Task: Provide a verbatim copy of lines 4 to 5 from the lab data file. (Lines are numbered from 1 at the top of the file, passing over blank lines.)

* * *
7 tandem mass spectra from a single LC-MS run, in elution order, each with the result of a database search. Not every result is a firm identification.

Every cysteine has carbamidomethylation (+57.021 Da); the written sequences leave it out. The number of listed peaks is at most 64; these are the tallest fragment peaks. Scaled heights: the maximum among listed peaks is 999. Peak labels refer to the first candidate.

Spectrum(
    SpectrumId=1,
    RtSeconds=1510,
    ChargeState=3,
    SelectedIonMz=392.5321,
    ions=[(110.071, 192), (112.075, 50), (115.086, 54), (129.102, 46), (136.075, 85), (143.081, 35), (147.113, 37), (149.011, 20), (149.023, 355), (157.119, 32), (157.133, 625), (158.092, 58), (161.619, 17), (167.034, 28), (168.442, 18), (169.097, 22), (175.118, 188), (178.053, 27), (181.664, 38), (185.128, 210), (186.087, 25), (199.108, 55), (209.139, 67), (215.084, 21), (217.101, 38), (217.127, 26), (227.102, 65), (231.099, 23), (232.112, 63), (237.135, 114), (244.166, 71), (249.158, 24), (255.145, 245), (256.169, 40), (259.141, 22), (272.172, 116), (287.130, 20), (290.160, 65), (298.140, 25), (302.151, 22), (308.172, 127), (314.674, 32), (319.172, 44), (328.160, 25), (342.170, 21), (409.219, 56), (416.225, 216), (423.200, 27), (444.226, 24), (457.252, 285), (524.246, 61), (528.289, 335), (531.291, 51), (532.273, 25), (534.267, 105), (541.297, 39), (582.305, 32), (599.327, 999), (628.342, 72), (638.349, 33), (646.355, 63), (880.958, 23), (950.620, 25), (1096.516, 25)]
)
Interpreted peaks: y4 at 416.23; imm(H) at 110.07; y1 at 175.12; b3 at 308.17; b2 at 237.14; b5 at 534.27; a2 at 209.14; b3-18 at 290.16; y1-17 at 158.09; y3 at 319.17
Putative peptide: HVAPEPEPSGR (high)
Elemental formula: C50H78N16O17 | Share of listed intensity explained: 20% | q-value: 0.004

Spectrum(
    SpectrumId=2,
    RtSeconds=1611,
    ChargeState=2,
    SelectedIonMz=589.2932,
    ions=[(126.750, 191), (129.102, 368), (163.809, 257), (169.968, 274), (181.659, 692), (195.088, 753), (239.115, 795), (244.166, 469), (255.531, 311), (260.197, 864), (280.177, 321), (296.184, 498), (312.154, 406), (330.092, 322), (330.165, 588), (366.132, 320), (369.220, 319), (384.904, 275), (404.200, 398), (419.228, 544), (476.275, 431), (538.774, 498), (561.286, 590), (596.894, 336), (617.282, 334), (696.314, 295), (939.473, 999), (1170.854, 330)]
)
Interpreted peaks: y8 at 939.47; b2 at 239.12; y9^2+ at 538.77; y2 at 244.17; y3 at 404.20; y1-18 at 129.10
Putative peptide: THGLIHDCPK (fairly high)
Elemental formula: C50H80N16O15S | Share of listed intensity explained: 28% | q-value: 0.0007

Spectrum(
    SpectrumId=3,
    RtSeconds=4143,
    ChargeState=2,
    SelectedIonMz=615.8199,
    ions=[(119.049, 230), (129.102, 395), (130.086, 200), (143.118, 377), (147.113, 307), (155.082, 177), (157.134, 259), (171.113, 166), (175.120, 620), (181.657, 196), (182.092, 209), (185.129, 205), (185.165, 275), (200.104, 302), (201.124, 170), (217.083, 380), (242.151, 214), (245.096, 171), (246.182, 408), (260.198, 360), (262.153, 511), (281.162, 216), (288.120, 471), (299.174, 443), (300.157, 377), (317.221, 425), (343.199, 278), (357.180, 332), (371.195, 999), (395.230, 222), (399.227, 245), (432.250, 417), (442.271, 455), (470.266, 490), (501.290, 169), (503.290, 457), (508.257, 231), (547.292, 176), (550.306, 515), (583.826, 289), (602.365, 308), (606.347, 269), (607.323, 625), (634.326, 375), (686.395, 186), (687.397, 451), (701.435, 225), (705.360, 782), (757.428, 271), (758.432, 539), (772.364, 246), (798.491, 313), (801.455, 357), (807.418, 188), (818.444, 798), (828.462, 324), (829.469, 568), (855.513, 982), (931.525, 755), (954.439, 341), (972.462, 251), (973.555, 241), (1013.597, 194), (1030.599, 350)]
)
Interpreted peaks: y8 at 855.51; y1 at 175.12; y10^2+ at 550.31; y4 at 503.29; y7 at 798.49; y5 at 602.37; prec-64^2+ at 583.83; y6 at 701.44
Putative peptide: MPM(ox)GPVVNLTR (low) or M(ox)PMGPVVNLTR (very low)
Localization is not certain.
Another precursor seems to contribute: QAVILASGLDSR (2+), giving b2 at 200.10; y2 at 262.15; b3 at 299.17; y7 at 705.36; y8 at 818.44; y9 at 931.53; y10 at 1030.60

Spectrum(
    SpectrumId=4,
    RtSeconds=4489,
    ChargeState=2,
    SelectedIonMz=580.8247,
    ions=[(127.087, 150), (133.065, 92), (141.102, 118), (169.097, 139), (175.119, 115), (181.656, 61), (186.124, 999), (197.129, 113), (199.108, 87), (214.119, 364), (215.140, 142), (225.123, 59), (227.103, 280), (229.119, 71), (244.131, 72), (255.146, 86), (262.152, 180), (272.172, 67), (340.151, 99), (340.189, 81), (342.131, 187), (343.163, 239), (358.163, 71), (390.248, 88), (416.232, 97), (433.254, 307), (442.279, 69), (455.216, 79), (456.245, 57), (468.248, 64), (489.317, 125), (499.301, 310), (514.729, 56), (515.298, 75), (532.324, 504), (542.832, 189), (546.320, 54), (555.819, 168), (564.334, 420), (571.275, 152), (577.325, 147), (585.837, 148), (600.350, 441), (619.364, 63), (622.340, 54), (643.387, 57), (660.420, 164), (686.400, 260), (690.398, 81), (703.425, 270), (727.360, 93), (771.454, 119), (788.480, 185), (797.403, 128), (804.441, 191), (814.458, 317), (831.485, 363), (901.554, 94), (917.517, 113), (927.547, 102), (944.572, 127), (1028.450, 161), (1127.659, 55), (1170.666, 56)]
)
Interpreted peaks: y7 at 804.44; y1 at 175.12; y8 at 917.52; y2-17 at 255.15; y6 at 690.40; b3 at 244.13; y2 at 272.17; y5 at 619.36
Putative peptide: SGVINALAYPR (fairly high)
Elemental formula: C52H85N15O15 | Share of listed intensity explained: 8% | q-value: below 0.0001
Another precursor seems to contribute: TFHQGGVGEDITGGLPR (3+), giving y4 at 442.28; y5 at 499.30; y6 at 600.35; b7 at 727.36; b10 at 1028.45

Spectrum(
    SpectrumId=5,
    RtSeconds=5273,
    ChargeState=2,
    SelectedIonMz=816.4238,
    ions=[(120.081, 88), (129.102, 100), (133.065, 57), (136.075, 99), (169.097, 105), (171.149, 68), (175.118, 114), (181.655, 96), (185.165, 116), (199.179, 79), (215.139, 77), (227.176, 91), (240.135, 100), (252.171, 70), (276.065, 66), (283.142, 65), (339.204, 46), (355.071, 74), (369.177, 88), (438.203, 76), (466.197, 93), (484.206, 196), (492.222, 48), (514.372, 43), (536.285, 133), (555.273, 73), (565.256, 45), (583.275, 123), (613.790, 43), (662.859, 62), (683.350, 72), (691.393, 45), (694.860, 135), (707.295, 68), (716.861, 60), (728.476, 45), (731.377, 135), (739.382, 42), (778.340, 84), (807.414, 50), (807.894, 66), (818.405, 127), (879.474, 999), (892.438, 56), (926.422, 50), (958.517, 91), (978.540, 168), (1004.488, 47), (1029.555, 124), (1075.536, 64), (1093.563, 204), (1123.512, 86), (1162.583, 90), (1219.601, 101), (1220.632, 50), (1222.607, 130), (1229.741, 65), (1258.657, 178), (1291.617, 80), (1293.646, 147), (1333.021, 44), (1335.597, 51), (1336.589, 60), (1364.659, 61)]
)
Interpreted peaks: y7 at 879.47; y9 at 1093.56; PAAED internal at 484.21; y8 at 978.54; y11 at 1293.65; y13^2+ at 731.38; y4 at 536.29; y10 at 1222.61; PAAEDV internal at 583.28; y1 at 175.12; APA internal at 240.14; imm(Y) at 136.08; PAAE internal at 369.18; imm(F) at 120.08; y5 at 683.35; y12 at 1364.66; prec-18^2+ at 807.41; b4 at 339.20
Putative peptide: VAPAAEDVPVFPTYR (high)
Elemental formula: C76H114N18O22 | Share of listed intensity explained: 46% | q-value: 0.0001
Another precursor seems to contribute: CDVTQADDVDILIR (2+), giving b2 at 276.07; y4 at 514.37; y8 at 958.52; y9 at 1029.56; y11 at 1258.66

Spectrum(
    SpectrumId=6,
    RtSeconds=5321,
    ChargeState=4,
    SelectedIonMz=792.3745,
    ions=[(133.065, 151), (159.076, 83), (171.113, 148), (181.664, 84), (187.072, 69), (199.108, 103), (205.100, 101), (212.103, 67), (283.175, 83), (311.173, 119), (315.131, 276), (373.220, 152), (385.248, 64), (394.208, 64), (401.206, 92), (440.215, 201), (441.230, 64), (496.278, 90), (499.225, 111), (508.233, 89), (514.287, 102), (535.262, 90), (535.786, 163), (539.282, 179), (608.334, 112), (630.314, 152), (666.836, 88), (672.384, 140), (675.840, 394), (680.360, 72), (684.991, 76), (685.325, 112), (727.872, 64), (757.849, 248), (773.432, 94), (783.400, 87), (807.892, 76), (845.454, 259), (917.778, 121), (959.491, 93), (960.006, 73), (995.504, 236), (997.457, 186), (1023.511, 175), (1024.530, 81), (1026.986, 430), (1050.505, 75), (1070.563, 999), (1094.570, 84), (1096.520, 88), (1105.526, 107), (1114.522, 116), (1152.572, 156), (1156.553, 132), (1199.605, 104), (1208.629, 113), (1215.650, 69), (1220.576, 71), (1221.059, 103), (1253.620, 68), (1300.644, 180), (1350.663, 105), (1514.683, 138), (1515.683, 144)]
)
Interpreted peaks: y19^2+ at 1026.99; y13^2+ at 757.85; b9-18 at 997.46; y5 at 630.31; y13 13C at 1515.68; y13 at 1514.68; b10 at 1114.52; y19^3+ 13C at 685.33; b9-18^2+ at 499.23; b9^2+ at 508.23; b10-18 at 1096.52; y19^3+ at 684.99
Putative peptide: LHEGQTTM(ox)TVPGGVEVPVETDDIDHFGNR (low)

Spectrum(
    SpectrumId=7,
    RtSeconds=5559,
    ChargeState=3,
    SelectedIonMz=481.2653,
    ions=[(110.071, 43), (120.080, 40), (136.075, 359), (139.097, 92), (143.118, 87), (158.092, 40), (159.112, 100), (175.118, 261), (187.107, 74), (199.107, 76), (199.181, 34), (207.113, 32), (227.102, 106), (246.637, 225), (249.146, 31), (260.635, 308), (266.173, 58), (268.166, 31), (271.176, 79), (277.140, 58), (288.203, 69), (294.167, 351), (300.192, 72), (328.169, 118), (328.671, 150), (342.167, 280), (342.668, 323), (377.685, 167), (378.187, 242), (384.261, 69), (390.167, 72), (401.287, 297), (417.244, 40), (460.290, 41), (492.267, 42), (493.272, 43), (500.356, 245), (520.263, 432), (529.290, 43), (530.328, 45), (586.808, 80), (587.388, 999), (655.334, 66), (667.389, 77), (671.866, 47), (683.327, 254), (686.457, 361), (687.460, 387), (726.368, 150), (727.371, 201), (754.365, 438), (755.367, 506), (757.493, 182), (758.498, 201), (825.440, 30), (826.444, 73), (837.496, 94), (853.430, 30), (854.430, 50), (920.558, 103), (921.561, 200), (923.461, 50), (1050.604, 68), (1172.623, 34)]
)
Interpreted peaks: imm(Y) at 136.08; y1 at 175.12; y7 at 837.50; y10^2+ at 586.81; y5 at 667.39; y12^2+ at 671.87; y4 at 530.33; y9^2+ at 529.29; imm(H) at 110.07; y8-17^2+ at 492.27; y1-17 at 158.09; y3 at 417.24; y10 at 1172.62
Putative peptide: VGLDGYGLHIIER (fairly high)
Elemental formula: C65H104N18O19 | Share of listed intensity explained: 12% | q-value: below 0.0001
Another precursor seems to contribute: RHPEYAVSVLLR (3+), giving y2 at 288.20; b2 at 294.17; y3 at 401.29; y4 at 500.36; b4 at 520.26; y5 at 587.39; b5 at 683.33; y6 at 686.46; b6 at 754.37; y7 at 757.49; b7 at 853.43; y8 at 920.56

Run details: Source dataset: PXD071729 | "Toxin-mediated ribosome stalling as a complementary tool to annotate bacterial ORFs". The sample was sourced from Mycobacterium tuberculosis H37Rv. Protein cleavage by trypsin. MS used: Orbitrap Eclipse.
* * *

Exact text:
    SpectrumId=1,
    RtSeconds=1510,